In the last 3 months my husband and I have been in the process of selling our existing condo and buying our first house. We accounted for some anxiety and stress that normally comes with this major purchase—especially in this tough Denver real estate market! BUT, since I am a couples therapist AND I have an excellent marriage with my husband, AND I did EFT couples therapy with him, I was convinced that we would not get stuck in our cycle.
Unfortunately, I forgot one minor thing that I preach to my clients daily… I forgot that when under stress we all default to what we know the best. Under stress, our emotional part of the brain does what it knows how to do best—help us survive WHILE our logical brain is busy making assumptions and judgments. The bottom line was that we both underestimated how this entire process was going to affect US as a couple, AND I forgot that COUPLES THERAPISTS GET STUCK TOO in their relationships!
We realized after the first weekend of house hunting that our goals were quite different. I wanted a new, move in ready duplex. My husband, on the other hand, wanted an older, detached home that needed some work.
Since I was ready to put an offer on the SECOND house we looked at, we started our LONG CONVERSATION about 3 months ago. We never argued. We talked A LOT and ALL THE TIME about the actual HOUSE, and not about what was the meaning behind the house (Despite me preaching to my couples….”it is not about the dishes/chores/kids/HOUSE/content…it is about the meaning and whether or not your partner is able to be available, responsive, and engaged with you even at the times of difference of opinions.”). Ah, things we DON’T remember under STRESS!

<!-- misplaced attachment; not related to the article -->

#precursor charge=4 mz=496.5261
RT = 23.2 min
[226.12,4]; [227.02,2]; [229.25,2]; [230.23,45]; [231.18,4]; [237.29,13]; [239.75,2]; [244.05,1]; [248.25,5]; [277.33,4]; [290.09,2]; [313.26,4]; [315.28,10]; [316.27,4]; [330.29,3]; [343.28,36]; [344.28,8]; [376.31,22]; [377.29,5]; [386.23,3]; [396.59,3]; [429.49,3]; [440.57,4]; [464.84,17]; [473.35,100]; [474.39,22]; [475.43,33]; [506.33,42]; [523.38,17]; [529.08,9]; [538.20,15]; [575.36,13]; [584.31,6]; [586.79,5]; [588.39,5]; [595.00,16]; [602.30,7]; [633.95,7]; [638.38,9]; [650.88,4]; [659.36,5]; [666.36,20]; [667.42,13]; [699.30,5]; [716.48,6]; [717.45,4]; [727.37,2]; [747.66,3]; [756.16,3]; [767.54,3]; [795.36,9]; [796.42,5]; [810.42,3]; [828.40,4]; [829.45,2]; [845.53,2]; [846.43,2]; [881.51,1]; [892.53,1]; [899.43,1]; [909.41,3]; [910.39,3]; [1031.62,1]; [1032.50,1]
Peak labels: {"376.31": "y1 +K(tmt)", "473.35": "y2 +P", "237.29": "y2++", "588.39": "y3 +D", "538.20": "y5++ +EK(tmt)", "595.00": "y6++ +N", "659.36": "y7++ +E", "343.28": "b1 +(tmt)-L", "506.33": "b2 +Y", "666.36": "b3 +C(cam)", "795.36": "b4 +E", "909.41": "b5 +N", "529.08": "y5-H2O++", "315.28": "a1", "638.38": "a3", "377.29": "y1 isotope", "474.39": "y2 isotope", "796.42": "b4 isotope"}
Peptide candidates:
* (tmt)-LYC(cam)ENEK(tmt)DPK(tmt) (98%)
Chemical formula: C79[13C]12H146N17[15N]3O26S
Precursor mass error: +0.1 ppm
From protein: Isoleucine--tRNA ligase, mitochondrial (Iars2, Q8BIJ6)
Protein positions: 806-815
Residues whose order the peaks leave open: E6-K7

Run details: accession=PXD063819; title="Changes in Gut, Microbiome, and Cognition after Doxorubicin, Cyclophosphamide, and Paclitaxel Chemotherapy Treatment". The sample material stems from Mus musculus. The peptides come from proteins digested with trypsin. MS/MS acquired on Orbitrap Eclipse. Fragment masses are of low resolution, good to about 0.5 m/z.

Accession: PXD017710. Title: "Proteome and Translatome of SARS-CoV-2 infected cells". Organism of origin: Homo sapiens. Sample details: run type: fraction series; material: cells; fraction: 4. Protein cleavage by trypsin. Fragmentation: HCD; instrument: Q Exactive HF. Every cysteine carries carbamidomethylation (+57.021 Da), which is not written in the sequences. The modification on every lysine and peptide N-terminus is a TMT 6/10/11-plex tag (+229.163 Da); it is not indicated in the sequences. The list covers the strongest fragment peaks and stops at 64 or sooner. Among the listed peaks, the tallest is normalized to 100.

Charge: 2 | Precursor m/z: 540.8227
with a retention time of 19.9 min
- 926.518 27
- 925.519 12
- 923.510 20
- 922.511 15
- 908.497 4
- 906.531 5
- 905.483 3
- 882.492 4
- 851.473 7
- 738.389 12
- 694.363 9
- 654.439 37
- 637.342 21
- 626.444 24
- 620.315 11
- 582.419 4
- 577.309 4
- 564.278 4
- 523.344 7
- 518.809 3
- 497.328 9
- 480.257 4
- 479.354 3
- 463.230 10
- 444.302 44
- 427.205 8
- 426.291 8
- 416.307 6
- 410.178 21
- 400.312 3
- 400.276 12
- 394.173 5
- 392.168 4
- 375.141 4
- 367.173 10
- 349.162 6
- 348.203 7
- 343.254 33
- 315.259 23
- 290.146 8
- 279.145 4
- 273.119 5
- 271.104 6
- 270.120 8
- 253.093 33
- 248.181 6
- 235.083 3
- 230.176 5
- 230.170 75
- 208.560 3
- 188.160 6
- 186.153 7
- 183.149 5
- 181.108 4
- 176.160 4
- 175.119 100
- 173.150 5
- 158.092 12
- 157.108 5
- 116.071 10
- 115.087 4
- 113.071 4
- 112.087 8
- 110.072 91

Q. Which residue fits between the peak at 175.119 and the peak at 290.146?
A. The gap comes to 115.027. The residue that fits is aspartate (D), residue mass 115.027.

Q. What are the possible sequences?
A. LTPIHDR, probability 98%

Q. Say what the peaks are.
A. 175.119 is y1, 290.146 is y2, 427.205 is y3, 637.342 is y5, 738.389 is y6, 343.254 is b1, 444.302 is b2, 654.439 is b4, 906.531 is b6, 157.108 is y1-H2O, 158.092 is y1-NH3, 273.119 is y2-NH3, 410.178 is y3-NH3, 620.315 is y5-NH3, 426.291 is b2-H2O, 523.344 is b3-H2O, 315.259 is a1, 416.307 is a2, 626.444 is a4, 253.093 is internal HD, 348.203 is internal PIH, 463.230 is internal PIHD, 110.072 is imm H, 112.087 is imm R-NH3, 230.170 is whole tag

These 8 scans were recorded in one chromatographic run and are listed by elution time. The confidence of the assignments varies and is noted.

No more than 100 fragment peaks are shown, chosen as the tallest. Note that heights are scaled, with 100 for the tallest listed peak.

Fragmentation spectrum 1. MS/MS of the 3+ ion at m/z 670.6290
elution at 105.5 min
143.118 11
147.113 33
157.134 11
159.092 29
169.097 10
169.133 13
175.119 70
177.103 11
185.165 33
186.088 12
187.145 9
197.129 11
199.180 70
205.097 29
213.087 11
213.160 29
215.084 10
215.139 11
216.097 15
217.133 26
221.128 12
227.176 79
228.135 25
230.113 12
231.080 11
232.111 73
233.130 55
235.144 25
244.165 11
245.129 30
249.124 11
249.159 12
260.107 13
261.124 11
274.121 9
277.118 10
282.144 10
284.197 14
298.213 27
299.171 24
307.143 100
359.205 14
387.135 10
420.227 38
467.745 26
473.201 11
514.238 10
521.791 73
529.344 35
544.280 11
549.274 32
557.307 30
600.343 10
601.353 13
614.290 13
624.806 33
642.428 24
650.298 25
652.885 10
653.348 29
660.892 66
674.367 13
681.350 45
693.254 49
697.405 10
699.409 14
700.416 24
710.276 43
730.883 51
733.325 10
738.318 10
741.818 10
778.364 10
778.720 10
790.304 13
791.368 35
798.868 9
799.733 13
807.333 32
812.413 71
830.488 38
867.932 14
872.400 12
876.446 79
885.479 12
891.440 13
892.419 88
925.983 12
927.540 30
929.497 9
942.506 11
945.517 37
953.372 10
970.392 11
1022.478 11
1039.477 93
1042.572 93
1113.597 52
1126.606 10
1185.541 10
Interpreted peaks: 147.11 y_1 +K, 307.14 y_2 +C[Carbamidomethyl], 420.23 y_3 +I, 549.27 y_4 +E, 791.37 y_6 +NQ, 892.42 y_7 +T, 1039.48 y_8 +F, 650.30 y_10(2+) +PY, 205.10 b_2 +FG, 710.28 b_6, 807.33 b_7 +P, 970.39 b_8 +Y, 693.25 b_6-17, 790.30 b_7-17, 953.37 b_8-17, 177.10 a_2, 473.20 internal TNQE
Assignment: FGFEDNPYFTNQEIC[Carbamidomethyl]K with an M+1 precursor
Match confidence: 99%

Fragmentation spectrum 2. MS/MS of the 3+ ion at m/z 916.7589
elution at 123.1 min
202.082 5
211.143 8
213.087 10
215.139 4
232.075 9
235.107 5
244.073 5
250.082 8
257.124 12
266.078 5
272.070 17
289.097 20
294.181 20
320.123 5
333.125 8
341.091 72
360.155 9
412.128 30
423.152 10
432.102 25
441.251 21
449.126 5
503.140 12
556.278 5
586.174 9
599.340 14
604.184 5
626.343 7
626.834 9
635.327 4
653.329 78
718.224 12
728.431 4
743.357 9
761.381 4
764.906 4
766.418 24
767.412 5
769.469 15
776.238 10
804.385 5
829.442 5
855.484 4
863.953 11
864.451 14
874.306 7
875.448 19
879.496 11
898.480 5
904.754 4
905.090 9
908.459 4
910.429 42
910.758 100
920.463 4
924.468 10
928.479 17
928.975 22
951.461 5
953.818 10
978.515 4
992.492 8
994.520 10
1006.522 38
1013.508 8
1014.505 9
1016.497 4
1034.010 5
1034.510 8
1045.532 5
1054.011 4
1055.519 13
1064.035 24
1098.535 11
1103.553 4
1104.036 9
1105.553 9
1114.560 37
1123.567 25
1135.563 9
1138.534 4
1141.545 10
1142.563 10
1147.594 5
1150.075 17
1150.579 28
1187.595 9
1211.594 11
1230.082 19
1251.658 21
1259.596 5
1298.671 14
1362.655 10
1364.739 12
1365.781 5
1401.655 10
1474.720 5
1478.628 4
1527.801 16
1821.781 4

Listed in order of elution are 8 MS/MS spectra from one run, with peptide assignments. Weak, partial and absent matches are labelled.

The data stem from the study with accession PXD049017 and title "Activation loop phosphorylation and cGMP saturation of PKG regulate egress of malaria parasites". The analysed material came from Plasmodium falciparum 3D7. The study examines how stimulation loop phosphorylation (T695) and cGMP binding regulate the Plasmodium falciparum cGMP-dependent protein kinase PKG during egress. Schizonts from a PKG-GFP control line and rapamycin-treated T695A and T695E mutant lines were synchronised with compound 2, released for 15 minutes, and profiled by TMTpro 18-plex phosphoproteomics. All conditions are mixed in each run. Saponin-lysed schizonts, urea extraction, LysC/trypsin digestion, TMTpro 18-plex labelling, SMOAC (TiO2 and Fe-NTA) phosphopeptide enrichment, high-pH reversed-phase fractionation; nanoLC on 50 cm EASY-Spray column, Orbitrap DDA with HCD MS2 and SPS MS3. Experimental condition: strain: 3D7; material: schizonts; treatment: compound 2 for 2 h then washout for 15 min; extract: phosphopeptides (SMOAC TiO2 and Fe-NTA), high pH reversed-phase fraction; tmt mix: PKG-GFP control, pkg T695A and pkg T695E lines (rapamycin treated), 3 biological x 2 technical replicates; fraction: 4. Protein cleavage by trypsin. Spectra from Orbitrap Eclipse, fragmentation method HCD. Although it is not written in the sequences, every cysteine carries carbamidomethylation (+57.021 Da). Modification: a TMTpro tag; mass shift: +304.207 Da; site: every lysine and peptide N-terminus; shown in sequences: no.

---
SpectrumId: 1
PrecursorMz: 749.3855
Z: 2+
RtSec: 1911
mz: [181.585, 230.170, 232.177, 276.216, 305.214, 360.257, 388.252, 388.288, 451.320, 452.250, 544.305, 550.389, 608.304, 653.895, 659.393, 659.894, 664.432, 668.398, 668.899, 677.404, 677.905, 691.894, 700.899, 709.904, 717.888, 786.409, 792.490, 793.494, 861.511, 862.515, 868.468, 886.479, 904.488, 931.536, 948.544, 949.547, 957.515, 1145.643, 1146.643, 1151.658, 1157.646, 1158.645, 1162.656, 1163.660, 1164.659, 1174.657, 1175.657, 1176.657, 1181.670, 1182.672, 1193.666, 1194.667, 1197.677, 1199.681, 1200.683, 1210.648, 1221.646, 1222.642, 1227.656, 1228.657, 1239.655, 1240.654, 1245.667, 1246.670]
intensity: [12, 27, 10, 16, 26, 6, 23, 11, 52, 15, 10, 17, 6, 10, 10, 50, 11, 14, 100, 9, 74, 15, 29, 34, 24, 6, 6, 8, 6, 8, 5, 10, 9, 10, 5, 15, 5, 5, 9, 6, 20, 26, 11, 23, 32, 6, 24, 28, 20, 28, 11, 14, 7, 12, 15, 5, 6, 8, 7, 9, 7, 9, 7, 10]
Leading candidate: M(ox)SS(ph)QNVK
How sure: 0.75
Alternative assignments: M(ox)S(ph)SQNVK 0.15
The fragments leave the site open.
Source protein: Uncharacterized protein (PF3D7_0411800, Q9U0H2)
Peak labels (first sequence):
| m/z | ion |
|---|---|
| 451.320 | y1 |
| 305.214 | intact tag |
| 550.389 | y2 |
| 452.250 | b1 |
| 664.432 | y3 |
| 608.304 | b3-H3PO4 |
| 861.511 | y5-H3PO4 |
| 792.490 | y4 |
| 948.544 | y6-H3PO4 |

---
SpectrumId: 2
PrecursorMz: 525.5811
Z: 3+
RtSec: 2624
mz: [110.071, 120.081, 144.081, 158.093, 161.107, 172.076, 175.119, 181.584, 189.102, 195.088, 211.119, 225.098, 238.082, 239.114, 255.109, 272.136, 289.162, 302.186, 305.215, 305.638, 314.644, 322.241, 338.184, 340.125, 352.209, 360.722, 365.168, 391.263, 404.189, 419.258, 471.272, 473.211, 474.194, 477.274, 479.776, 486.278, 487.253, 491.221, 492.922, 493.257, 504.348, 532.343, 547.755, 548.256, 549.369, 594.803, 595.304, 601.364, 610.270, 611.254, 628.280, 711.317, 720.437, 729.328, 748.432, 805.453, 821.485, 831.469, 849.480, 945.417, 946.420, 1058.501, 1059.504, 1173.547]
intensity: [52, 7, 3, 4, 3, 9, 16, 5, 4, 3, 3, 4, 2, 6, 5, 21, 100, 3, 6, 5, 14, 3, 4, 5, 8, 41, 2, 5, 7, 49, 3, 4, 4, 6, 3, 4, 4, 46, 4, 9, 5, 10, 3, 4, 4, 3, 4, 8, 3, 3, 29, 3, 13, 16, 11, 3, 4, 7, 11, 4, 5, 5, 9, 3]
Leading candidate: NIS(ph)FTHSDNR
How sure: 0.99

After about 2 months into the house hunting process (at that point, I was ready to offer on another two homes!), we started having the right types of conversations! We no longer talked about the house, the house renovations, investments, money, or budgets. We talked about not only the meaning behind our different goals, but most importantly, HOW we were impacting one another knowing that with two different goals one of us will have to compromise.
Granted, our cycle kicked in on a few occasions. How did I know? When I started withdrawing and was getting resentful thinking “it is all about what he wants … my word doesn’t matter!” I knew that the cycle is taking over. Fortunately, we knew our pattern and thanks to our LONG CONVERSATIONS, I was able to remind myself that when I got AFRAID I would say: “Maybe we should have stayed in our condo, and maybe we made a mistake buying what we did.” When my husband wasn’t able to pick up on my fearful feelings (well, because I wasn’t yet able to send him clear and coherent messages!) we would get stuck in a cycle. Ah, cycles … we all have them—regardless of how much we know about them, they still impact us.
What was KEY; however, was that when our cycle started, I was able to label it as that, which would further send a signal to my husband that I was getting scared. From there, he was able to stay present with my fears and me. He was AVALIABLE, ENGAGED, and RESPONSIVE to my feelings and emotions and my longing to feel safe and understood. That did it for me. That ensured me that no matter what house we buy, I have a partner who understands me, supports me, values me and my opinion, and who I feel connected to even at the times when our opinions vary drastically. After seeing over 50 houses, we agreed to buy a house that was closer to what my husband wanted. However, because of the mentioned above reasons, I am on board and extremely excited to move into our new home!
We still catch ourselves in the cycle (his cycle kicks in when he starts feeling guilty for “making me buy this home”). That is completely normal and expected, so I am not worried about that—as long as we are able to talk it out in a way that will pull us closer to each other. In a very interesting way, I am excited that something relatively insignificant such as a materialistic purchase has been teaching us very significant lessons and making our relationship fulfilling and resilient.